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Love one another?

August 10, 2012
Fairmont Sentinel

To the Editor:

As a former member/student of the St. John Vianney parish/school, a UMD alum who majored in psychology focusing on human sexuality, a graduate with an master's degree in counseling psychology, a teaching assistant for the Sex and Gender Differences class, a phone counselor on a mental health/suicide hotline, and a counselor at a domestic violence/sexual assault agency, I would like to offer an alternative perspective to the views Father Schuster offered on the definition of marriage.

The information presented on the Lesbian, Gay, Bisexual, and Transgender (LGBT) community was blatantly false. Any reputable article, book or scholar would tell you that sexual orientation or "same-sex attraction" cannot simply be transformed into "chaste friendships." Father Schuster may be referring to the practice of conversion therapy, in which someone attempts to "pray away the gay." The American Counseling Association noted in a statement on May 22, 2006, that conversion therapy has not only been found to be ineffective, but is also unethical and harmful.

Regarding the comments made about marriage being the venue through which procreation of children should be accomplished - what about myself and my husband who are unsure if raising children is something we want? Does our marriage, though within your definition of a man and a woman, not count either? What about couples who are unable to have children?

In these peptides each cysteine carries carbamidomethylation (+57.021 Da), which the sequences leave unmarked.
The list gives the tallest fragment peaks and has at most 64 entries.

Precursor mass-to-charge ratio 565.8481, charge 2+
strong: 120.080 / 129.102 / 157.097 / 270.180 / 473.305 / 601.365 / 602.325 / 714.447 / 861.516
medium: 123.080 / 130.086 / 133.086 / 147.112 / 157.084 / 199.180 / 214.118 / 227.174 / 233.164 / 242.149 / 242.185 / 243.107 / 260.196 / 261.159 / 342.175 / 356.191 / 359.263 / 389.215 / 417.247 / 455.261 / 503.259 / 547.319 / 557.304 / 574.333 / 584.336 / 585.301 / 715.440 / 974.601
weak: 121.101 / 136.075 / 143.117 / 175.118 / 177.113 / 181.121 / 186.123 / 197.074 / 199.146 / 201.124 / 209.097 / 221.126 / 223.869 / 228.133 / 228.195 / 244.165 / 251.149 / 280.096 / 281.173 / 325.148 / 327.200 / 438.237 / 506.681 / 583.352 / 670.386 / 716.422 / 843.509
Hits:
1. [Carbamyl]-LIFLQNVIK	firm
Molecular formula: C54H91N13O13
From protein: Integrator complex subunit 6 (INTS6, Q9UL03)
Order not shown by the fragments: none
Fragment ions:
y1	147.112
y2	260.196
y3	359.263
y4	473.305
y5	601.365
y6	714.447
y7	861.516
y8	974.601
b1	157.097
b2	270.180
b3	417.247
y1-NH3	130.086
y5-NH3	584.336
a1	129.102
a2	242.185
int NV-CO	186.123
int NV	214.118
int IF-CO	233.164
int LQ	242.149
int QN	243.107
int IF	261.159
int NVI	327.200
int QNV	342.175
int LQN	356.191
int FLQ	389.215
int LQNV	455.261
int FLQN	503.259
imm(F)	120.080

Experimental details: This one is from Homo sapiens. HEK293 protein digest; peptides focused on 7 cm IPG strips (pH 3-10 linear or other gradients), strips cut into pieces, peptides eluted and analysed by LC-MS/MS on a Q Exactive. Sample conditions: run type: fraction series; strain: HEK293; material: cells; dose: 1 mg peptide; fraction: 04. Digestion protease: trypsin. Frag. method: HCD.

The research that Father Schuster uses about parenting, without citing, is erroneous at best. One respectable article on this subject states "A sound body of empirical literature has demonstrated that the sexual orientation of a parent is irrelevant in terms of a person's ability to parent and has no lasting effect on the psychological adjustment of the person's children." (Tye, 2003).

The Catholic Church has strayed from its own teachings by condemning the LGBT community and engaging in social commentary to work to refuse them the rights they deserve, rather than living out Jesus' teachings to love one another. Perhaps the church should save its prayers for states facing a vote this fall and instead use them for the sick - the woman in the hospital mending broken bones she received during a beating from the husband she is told she should not divorce because God would not want her to; the wounded - vets returning from war with PTSD and depression; the orphans - children trying to survive the foster care system because their parents did not have adequate information on or access to contraceptives to prevent a pregnancy they were not prepared for; the prisoners - who ironically now include priests who thought they had the right to sexually assault young children; the homeless - of whom LGBT youth make up 20 percent after being thrown out of homes and communities.

The church needs to put down its picketing signs and pick up an academic journal, a book based on research ("What the Bible Really Says About Homosexuality" by Daniel A. Helminiak, Ph.D is informative) or, better yet, a Bible to remind itself how Jesus really wanted us to live.

Chelsea (Schons) Schutter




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